Often late at night, when I wake up and am all alone with my thoughts, I begin to pray about the random things that come and go in my mind; people, events, images, places, things. Sometimes I try to figure things out but I quickly become exhausted. That’s when I wonder what God thinks.
Here are a few of my recent random thoughts that that I prayed about: Omram Daqneesh, the little brown haired, mop headed boy who stared out at us as he sat in the back of an ambulance after being pulled from the rubble of an apartment building in Aleppo. You remember the picture.The left side of his face was caked with dried blood and dirt; the childlike shocked wondering look in his eyes. In video clips he wiped his brow with the left hand, momentarily stared at it before innocently wiping it on the seat cushion. The stain and the horror, though, could not be wiped away that easily.
I pray for the moms and dads in cities like Chicago who say prayers with their children as they tuck their children in bed at night to the background noise of gunfire. I pray for the parents whose children never come home and are forever taken from them. I pray for teachers who want to teach but also need to be social workers for students who are afraid to learn because peer pressure pulls them down to the lowest common denominator.
I pray for the under-emploied and the unemployed, for those who have given up hope and for those who never had hope planted in their hearts i the first place. I pray for those who dream and those who are afraid to dream. I pray for all of us as we seem to worry about just taking care of our own. I long for the bygone day when selfishness wasn’t seen as a virtue and the government wasn’t the punchline of a joke. It is all so wearying.
I have a confession to make. Not too long ago I wrote a prayer for God–not to God, but for God. I wrote it in my journal. I don’t know if anyone ever thinks about praying for God. For all I know, it may be some kind of heresy. After all, God doesn’t need our prayers, right? Nor has God asked for them, at least as far as I know. But still, something inside of me stirred the urge to pray for God. I don’t think that it did any harm. It even did me some good. And who knows, maybe God found it amusingly refreshing to have someone pray and not ask the Almighty for anything.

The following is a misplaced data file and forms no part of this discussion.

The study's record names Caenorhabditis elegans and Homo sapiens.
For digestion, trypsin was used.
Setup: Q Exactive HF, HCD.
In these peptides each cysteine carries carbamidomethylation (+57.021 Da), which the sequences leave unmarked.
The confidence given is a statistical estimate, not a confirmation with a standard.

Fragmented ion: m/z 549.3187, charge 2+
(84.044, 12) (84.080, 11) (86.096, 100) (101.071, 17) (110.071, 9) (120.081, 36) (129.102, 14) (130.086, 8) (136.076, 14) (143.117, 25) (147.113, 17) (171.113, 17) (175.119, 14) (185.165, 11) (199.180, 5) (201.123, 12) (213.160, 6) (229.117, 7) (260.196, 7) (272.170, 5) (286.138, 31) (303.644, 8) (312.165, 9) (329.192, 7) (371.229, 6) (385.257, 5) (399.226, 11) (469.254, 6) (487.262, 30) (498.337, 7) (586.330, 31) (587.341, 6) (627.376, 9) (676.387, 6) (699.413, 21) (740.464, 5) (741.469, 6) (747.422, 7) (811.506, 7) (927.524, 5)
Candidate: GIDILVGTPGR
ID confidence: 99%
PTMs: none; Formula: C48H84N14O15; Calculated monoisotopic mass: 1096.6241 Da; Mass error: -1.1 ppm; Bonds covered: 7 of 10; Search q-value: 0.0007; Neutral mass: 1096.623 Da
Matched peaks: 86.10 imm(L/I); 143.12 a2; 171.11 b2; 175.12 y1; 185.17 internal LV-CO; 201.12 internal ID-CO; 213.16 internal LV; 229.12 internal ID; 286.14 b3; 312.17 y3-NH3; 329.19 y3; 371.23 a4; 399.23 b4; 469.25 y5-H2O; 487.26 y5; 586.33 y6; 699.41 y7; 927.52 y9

Yes, I keep wondering what God is thinking when he looks at the world, when he hears any of his children cry. Someone once asked Jesus “Who is my neighbor?” Jesus replied that a neighbor is anyone who needs your help. I wonder if Jesus was thinking about the story of Cain and Able when God asked Cain, after he killed his brother Able, where Able was? “How should I know?” Cain retorted. “Am I my brother’s keeper?”
Well, in a word, yes; yes, you are your brother’s keeper. We are connected to each other whether we like it or not. Jon Donne had it right when he wrote that no one is an island. We are all a part of the main. And, all children are our children.
There are certain decisions that we make in life that haunt from time to time. One such image for me is occurred on a cold December day when my wife and I were in downtown Chicago. We stayed at a hotel on Michigan Avenue and agreed to meet friends at an Italian restaurant within walking distance of our hotel. Walking to the restaurant I passed a homeless man sitting, alone with his head resting on his arms and tucked between his bended knees. He had a tattered blanket draped over his head and shoulders so that no one could see his face. He had no sign asking for money, no cup, and no bag that I could see.
At the restaurant I ordered my “go to” Italian meal—spaghetti and meatballs. A few hours later I walked out of the restaurant with a take-home bag. And then, there was the man. He hadn’t moved from his spot. He was in the exact same position as holiday shoppers crowded the sidewalks. I sat my bag of leftovers beside him without saying a word feeling fairly self-satisfied. But then, we hadn’t gone a half of a block before I began to question what I had done. I left him a bag of leftover spaghetti and no utensils. Why did I do that? Was it to ease my conscience? Did I do it because I wanted to do something but didn’t know what to do? My act costs me nothing but I imagine that the benefit to him was commensurate to what it cost me! And then I got to wondering, “Was he my Lazarus”; the one who sat outside the rich man’s gate? Was I the rich man in Jesus’ parable?
We are trapped by a system that allows us to believe that we are somehow disconnected from “the other,” “those people,” “the different.” We label “them” thus taking away not only their humanity but ours as well.
If we are brave enough, humble enough, we can ask God to help us free ourselves from the broken system in which we are trapped, a system not of our own making, one that we have simply inherited and built upon. And, if we are lucky enough, if we are willing to persevere, we can experience the saving, renewing, and freeing grace of God.
And that, my friends, is a glimpse of grace.